Of somewhat similar type is the proud “Maiden guarded” by Beasts. Here the scene is laid in Gaulardale in Norway. The lady is Ladgerda, the hero Ragnar. Enamoured of the maiden by seeing her prowess in war, he accepts no rebuffs, but leaving his followers, enters the house, slays the guardian Bear and Dog, thrusting one through with a spear and throttling the other with his hand. The lady is won and wed, and two daughters and a son (Frithlaf) duly begotten. The story of Alf and Alfhild combines several types. There are the tame snakes, the baffled suitors’ heads staked to terrify other suitors, and the hero using red-hot iron and spear to slay the two reptiles.
The “Proud Lady”, (cf. Kudrun and the Niebelungen, and Are’s story of the queen that burnt her suitors) appears in Hermintrude, Queen of Scotland, who battles and slays her lovers, but is out-witted by the hero (Hamlet), and, abating her arrogance, agrees to wed him. This seems an obvious accretion in the original Hamlet story, and probably owing not to Saxo, but to his authority.
The “Beggar that stole the Lady” (told of Snio Siwaldson and the daughter of the King of the Goths), with its brisk dialogue, must have been one of the most artful of the folk-tales worked on by Saxo or his informants; but it is only half told, unfortunately.
The “Crafty Soaker” is another excellent comic folk-tale. A terrible famine made the king (Snio) forbid brewing to save the barley for bread, and abolished all needless toping. The Soaker baffled the king by sipping, never taking a full draught. Rebuked, he declared that he never drank, but only sucked a drop. This was forbidden him for the future, so he sopped his bread in ale, and in that inconvenient manner continued to get drunk, excusing himself with the plea that though it was forbidden to drink or sip beer, it was not forbidden to eat it. When this was in turn prohibited, the Soaker gave up any pretence, and brewed and drank unabashed, telling the angry king that he was celebrating his approaching funeral with due respect, which excuse led to the repeal of the obnoxious decree. A good Rabelaisian tale, that must not have been wide-spread among the Danish topers, whose powers both Saxo and Shakespeare have celebrated, from actual experience no doubt.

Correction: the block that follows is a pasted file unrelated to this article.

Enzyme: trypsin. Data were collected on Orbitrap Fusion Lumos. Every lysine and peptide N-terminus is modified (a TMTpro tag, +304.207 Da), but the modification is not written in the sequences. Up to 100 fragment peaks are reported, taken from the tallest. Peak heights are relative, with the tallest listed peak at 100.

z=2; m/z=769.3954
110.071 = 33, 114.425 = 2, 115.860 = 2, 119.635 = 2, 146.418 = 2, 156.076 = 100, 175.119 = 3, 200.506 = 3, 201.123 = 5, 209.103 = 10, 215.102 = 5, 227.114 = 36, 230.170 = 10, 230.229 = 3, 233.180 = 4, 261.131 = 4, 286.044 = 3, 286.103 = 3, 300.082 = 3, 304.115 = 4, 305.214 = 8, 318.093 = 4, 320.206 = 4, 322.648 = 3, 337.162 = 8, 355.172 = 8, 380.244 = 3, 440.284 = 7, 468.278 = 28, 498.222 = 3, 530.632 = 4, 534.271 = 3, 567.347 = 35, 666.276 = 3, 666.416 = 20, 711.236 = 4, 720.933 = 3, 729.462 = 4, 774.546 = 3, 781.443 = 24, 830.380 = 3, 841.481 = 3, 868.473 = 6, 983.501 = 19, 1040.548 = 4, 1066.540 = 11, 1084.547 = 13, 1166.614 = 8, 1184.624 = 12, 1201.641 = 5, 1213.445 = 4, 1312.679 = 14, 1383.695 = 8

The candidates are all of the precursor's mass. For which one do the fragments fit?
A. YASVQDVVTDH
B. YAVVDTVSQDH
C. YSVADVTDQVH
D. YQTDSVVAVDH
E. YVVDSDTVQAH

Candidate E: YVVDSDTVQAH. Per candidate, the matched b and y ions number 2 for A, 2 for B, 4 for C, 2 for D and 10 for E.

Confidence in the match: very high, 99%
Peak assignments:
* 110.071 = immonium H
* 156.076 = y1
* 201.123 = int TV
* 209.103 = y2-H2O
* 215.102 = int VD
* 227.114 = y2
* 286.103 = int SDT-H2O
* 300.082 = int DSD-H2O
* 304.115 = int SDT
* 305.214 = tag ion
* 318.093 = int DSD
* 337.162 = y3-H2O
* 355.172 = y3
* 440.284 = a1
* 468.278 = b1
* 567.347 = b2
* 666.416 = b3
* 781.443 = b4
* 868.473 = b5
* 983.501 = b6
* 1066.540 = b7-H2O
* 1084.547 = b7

The “Magician’s tricks to elude pursuit”, so common an incident in our fairy tales, e.g., Michael Scot’s flight, is ascribed here to the wonder-working and uncanny Finns, who, when pursued, cast behind them successively three pebbles, which become to their enemies’ eyes mountains, then snow, which appeared like a roaring torrent. But they could not cast the glamour on Arngrim a third time, and were forced to submit. The glamour here and in the case of the breaking of Balder’s barrow is akin to that which the Druid puts on the sons of Uisnach.
The tale of the king who shuts up his daughter in an “earth-house” or underground chamber with treasures (weapons and gold and silver), in fear of invasion, looks like a bit of folk-tale, such as the “Hind in the Wood”, but it may have a traditional base of some kind here.